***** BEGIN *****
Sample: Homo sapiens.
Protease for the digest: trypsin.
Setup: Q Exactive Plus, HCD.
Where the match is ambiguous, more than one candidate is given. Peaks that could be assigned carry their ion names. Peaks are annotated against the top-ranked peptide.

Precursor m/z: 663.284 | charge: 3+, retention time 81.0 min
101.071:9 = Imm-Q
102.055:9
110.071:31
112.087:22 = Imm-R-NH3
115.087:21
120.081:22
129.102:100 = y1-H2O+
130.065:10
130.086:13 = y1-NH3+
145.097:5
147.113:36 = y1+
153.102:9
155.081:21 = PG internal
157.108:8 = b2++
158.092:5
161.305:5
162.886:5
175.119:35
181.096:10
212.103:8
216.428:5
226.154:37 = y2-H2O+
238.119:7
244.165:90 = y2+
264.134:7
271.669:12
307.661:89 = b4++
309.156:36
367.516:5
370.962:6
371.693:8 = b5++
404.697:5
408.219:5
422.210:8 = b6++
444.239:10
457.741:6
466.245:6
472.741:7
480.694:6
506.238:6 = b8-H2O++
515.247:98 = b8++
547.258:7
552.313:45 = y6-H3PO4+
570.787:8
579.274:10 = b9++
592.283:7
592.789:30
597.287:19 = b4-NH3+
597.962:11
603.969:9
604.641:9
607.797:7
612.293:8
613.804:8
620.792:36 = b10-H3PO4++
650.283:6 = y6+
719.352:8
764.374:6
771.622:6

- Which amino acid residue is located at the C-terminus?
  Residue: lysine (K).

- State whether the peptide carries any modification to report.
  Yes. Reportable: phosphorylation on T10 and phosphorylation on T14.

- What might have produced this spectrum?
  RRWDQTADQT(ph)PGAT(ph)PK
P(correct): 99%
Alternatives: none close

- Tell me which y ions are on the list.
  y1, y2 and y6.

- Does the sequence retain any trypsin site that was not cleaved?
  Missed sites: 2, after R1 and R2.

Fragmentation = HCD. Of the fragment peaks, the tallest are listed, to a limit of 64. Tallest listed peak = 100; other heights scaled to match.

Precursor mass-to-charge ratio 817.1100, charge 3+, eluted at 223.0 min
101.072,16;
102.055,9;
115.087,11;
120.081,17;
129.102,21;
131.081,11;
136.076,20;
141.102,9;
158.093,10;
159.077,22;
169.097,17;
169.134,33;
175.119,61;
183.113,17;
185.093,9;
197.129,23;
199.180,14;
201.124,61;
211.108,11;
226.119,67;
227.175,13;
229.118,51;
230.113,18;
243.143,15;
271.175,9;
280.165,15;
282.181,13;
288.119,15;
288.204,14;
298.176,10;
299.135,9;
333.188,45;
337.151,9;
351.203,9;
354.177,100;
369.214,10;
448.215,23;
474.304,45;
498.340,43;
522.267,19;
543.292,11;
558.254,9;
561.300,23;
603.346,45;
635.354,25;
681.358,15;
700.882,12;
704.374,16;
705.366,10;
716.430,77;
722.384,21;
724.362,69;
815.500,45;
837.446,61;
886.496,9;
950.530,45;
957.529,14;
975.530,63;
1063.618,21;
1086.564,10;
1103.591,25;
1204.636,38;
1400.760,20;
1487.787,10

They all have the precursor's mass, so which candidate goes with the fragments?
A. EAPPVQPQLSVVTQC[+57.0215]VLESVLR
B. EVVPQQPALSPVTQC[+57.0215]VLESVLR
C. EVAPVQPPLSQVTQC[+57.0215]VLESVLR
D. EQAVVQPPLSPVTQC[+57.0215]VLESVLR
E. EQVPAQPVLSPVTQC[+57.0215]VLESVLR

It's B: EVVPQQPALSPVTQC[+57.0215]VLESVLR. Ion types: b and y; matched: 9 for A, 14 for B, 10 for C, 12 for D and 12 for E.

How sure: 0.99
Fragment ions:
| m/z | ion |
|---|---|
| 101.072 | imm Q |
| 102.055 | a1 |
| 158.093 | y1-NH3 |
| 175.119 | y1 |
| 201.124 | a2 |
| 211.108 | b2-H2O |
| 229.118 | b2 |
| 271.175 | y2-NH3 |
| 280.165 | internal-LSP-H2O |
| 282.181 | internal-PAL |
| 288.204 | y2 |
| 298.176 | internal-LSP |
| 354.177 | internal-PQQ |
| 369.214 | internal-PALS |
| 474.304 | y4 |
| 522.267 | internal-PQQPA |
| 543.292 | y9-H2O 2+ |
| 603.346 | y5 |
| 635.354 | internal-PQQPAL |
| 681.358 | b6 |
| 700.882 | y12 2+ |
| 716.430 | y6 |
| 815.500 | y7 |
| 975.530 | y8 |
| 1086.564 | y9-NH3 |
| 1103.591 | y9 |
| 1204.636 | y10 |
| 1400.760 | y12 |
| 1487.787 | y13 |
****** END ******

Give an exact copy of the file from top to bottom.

Sample: Homo sapiens.
Protease for the digest: trypsin.
Setup: Q Exactive Plus, HCD.
Where the match is ambiguous, more than one candidate is given. Peaks that could be assigned carry their ion names. Peaks are annotated against the top-ranked peptide.

Precursor m/z: 663.284 | charge: 3+, retention time 81.0 min
101.071:9 = Imm-Q
102.055:9
110.071:31
112.087:22 = Imm-R-NH3
115.087:21
120.081:22
129.102:100 = y1-H2O+
130.065:10
130.086:13 = y1-NH3+
145.097:5
147.113:36 = y1+
153.102:9
155.081:21 = PG internal
157.108:8 = b2++
158.092:5
161.305:5
162.886:5
175.119:35
181.096:10
212.103:8
216.428:5
226.154:37 = y2-H2O+
238.119:7
244.165:90 = y2+
264.134:7
271.669:12
307.661:89 = b4++
309.156:36
367.516:5
370.962:6
371.693:8 = b5++
404.697:5
408.219:5
422.210:8 = b6++
444.239:10
457.741:6
466.245:6
472.741:7
480.694:6
506.238:6 = b8-H2O++
515.247:98 = b8++
547.258:7
552.313:45 = y6-H3PO4+
570.787:8
579.274:10 = b9++
592.283:7
592.789:30
597.287:19 = b4-NH3+
597.962:11
603.969:9
604.641:9
607.797:7
612.293:8
613.804:8
620.792:36 = b10-H3PO4++
650.283:6 = y6+
719.352:8
764.374:6
771.622:6

- Which amino acid residue is located at the C-terminus?
  Residue: lysine (K).

- State whether the peptide carries any modification to report.
  Yes. Reportable: phosphorylation on T10 and phosphorylation on T14.

- What might have produced this spectrum?
  RRWDQTADQT(ph)PGAT(ph)PK
P(correct): 99%
Alternatives: none close

- Tell me which y ions are on the list.
  y1, y2 and y6.

- Does the sequence retain any trypsin site that was not cleaved?
  Missed sites: 2, after R1 and R2.

Fragmentation = HCD. Of the fragment peaks, the tallest are listed, to a limit of 64. Tallest listed peak = 100; other heights scaled to match.

Precursor mass-to-charge ratio 817.1100, charge 3+, eluted at 223.0 min
101.072,16;
102.055,9;
115.087,11;
120.081,17;
129.102,21;
131.081,11;
136.076,20;
141.102,9;
158.093,10;
159.077,22;
169.097,17;
169.134,33;
175.119,61;
183.113,17;
185.093,9;
197.129,23;
199.180,14;
201.124,61;
211.108,11;
226.119,67;
227.175,13;
229.118,51;
230.113,18;
243.143,15;
271.175,9;
280.165,15;
282.181,13;
288.119,15;
288.204,14;
298.176,10;
299.135,9;
333.188,45;
337.151,9;
351.203,9;
354.177,100;
369.214,10;
448.215,23;
474.304,45;
498.340,43;
522.267,19;
543.292,11;
558.254,9;
561.300,23;
603.346,45;
635.354,25;
681.358,15;
700.882,12;
704.374,16;
705.366,10;
716.430,77;
722.384,21;
724.362,69;
815.500,45;
837.446,61;
886.496,9;
950.530,45;
957.529,14;
975.530,63;
1063.618,21;
1086.564,10;
1103.591,25;
1204.636,38;
1400.760,20;
1487.787,10

They all have the precursor's mass, so which candidate goes with the fragments?
A. EAPPVQPQLSVVTQC[+57.0215]VLESVLR
B. EVVPQQPALSPVTQC[+57.0215]VLESVLR
C. EVAPVQPPLSQVTQC[+57.0215]VLESVLR
D. EQAVVQPPLSPVTQC[+57.0215]VLESVLR
E. EQVPAQPVLSPVTQC[+57.0215]VLESVLR

It's B: EVVPQQPALSPVTQC[+57.0215]VLESVLR. Ion types: b and y; matched: 9 for A, 14 for B, 10 for C, 12 for D and 12 for E.

How sure: 0.99
Fragment ions:
| m/z | ion |
|---|---|
| 101.072 | imm Q |
| 102.055 | a1 |
| 158.093 | y1-NH3 |
| 175.119 | y1 |
| 201.124 | a2 |
| 211.108 | b2-H2O |
| 229.118 | b2 |
| 271.175 | y2-NH3 |
| 280.165 | internal-LSP-H2O |
| 282.181 | internal-PAL |
| 288.204 | y2 |
| 298.176 | internal-LSP |
| 354.177 | internal-PQQ |
| 369.214 | internal-PALS |
| 474.304 | y4 |
| 522.267 | internal-PQQPA |
| 543.292 | y9-H2O 2+ |
| 603.346 | y5 |
| 635.354 | internal-PQQPAL |
| 681.358 | b6 |
| 700.882 | y12 2+ |
| 716.430 | y6 |
| 815.500 | y7 |
| 975.530 | y8 |
| 1086.564 | y9-NH3 |
| 1103.591 | y9 |
| 1204.636 | y10 |
| 1400.760 | y12 |
| 1487.787 | y13 |